School divisions in the Southeast say they’re hopeful the introduction of pediatric COVID-19 vaccines are one step in the right direction to ending the pandemic and will be offering the immunizations to children within their schools.
The province announced on Nov. 19 children aged 5-11 are now eligible to be immunized against the virus after Health Canada approved a lower volume dose of the Pfizer vaccine for adolescents. Parents in Manitoba could begin booking appointments on Nov. 22.
As of Wednesday morning, 22,000 slots for kids were spoken for. Approximately 125,000 kids between the age of 5-11 live in Manitoba.
Elaine Lochhead, co-superintendent of Seine River School Division, said while providing vaccinations is a public health responsibility, schools play an important role in that partnership.
"For parents [it’s] an easier way to get their child vaccinated than having to take time off work, take their child to a doctor or a pharmacist to get the vaccination," she said. "So we are working alongside of public health in helping this to happen."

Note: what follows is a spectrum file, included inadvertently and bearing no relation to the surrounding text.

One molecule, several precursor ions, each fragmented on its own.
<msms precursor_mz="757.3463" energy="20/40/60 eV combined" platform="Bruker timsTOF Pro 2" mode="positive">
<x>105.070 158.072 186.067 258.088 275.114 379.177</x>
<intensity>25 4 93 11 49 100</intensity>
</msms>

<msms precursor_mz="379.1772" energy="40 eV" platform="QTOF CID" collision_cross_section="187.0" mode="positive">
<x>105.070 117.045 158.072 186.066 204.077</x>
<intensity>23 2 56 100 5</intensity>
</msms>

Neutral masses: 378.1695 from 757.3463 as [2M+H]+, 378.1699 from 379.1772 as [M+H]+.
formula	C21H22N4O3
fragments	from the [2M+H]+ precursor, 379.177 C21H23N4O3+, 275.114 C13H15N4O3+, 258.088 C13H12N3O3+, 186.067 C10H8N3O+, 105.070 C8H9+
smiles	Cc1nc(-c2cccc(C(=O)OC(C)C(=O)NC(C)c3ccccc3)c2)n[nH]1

Lochhead said governmental graphs showing data on infection rates in the 12-18 age group before and after vaccinations became available to them showed a clear decrease in infection rates and hopes the approval of a pediatric vaccine will show the same results.
According to the Public Health Agency of Canada children under the age of 12 account for the highest rate of new COVID-19 infections across the country.
The vaccine, much like adult doses, will require two shots with a two-week interval between jabs. The volume of the dose is one-third of that administered to adults.
Hanover School Division Superintendent Shelley Amos said HSD will also offer in-school vaccination clinics just like they did for the 12-18 age cohort.
"There's a lot of information from public health that vaccination is the way out of this in the future, so we want to make sure our families have the accurate information and make informed decisions for themselves and their children," she said.
Since September the division has had a high number of recorded cases of COVID-19 within their schools. As of Nov. 24 at least 185 cases have been identified within HSD schools, the highest of any division in the province.
During the second wave of the pandemic transmission rates in Steinbach skyrocketed to 40 percent, forcing the closure of schools in the area.
Vaccine appointments will be available through in-school clinics with parental permission, at provincial supersites and later at pharmacies and doctor’s offices.